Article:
Snake case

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Snake case (or snake_case) is the practice of writing compound words or phrases in which the elements are separated with one underscore character (_) and no spaces, with each element's initial letter usually lowercased within the compound and the first letter either upper or lower case—as in "foo_bar" and "Hello_world". It is commonly used in computer code for variable names, and function names, and sometimes computer filenames.[1] At least one study found that readers can recognize snake case values more quickly than camelCase.[2]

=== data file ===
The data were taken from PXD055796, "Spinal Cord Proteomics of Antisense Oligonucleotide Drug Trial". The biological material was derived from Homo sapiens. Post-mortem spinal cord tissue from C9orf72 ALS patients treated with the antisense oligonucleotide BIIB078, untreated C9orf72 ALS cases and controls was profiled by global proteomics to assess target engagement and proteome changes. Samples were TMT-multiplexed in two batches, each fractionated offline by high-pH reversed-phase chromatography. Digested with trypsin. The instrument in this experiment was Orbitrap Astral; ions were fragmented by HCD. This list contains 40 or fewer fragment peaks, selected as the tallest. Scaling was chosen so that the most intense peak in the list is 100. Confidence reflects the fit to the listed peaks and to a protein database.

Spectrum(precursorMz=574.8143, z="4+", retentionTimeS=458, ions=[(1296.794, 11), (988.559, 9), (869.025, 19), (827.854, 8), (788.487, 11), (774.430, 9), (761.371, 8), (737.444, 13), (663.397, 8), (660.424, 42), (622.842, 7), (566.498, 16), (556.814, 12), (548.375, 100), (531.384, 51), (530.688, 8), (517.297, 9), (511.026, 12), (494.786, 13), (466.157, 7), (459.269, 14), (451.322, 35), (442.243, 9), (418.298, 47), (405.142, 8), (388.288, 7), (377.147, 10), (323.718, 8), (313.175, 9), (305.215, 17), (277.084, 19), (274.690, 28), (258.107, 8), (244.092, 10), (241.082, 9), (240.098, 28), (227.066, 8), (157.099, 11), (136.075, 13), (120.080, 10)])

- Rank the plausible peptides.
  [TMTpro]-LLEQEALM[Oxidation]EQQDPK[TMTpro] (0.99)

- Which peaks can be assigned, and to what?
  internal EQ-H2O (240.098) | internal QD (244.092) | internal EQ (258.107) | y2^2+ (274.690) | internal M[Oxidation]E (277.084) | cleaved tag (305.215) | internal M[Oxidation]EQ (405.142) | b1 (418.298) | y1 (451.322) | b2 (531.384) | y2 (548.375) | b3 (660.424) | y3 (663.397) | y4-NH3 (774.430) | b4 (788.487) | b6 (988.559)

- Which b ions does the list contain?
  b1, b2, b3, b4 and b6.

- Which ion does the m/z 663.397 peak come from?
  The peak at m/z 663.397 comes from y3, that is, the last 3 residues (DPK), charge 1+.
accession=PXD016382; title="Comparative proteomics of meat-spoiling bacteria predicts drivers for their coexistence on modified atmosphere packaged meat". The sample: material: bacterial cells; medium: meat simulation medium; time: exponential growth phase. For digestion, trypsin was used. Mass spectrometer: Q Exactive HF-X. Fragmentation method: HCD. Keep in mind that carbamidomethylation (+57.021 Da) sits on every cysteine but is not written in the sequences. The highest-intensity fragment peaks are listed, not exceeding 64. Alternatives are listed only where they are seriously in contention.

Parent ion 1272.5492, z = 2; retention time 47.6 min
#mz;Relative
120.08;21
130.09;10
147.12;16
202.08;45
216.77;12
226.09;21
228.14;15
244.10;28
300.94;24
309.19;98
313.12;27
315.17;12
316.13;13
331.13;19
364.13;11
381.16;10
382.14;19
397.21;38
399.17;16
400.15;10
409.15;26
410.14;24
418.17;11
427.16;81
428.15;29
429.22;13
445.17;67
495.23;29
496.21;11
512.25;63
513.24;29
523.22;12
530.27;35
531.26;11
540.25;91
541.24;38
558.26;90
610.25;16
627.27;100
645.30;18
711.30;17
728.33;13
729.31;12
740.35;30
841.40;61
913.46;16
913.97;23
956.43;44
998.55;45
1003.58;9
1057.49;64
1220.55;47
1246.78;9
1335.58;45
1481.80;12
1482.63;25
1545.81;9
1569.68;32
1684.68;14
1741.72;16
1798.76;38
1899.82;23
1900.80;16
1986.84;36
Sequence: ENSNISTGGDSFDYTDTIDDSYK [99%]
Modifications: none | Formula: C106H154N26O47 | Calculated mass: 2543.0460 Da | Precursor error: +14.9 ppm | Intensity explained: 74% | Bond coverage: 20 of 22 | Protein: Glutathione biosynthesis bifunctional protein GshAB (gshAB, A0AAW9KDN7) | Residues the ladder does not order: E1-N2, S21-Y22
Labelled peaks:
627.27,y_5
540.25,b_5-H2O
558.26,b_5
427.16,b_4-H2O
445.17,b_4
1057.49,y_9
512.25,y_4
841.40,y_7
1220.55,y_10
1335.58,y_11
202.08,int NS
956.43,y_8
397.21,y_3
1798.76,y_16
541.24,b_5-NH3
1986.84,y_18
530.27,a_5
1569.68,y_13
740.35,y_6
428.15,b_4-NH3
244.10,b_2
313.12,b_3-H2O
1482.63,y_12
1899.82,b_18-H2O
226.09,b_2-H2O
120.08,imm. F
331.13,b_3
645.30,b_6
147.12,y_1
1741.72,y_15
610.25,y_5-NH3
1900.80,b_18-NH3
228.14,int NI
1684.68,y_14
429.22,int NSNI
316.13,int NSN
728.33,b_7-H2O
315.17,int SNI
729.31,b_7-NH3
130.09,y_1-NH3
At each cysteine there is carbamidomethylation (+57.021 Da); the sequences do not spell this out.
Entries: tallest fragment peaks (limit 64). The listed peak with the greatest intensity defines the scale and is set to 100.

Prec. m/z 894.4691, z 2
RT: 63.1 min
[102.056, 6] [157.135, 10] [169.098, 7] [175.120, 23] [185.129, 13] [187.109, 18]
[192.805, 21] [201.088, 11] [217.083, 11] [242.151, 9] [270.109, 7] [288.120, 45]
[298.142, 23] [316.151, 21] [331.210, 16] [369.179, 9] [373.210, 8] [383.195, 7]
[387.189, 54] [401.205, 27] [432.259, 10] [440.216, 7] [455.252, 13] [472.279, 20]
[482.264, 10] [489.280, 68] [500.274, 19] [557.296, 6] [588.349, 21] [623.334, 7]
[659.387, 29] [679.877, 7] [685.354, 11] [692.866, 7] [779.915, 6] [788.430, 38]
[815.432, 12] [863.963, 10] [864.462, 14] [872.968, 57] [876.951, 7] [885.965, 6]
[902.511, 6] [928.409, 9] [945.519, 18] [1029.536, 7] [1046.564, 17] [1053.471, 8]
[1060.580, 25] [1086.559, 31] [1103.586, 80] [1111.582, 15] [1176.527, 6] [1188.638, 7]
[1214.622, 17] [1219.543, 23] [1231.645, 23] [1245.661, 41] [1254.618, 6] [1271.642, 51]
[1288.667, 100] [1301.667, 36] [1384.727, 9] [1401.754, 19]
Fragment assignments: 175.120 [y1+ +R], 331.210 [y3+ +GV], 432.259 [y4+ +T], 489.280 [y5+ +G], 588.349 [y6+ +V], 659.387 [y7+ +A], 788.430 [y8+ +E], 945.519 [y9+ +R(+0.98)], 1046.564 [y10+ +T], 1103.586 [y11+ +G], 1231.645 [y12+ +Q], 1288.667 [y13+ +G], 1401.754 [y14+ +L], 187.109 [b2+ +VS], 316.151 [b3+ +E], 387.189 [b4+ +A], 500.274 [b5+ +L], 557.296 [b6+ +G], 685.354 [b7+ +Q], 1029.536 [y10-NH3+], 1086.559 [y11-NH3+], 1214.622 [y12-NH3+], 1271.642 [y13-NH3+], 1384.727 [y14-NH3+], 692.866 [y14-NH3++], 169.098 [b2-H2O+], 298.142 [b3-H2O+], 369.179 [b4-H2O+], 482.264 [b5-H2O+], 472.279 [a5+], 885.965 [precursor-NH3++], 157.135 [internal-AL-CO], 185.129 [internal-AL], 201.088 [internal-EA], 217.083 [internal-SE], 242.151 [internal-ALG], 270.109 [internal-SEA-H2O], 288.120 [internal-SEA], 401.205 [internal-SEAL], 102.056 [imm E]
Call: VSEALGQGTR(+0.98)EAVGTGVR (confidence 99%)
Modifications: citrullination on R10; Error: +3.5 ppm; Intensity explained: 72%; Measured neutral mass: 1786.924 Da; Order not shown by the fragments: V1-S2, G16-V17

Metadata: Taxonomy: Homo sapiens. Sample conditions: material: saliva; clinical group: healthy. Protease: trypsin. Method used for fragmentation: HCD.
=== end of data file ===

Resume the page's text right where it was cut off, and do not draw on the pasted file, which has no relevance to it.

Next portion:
When each word is delimited by a hyphen instead of an underscore, the practice is popularly known as kebab-case or lisp-case; also, the uppercased initial word character variant is known as Train-Case, and the all lowercased variant is known as spinal-case.[3][4] Screaming snake case is similar to snake_case, with letters written in UPPERCASE, as in: THIS_IS_AN_EXAMPLE.

Languages that use snake case as convention[edit]

See also[edit]